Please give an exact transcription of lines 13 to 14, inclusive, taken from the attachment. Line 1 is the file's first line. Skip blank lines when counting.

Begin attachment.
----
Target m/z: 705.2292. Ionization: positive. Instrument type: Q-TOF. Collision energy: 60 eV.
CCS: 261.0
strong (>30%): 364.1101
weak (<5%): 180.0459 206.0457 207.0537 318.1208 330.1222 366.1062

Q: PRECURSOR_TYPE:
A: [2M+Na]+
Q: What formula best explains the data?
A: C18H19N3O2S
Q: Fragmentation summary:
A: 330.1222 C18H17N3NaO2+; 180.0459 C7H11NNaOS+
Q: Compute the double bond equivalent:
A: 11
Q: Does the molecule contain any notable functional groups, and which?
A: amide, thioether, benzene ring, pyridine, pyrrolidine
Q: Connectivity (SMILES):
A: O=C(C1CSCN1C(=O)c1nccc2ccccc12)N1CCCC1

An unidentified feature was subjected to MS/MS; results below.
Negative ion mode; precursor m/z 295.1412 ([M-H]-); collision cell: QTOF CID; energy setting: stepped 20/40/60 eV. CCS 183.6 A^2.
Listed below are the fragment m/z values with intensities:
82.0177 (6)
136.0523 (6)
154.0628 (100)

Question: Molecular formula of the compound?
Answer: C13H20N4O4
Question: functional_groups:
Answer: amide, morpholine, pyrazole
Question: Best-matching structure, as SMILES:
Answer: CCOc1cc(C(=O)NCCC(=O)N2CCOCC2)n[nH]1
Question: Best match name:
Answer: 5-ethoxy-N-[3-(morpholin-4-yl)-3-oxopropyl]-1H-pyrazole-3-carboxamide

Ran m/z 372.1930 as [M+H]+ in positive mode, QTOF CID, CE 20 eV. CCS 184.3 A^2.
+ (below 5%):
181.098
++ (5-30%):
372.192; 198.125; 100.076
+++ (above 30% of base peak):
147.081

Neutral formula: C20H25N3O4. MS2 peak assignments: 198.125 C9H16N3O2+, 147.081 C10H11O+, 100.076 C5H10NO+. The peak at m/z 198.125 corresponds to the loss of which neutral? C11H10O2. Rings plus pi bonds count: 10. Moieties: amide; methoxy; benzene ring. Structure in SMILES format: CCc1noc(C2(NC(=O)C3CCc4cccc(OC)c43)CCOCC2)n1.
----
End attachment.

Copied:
Q: Does the molecule contain any notable functional groups, and which?
A: amide, thioether, benzene ring, pyridine, pyrrolidine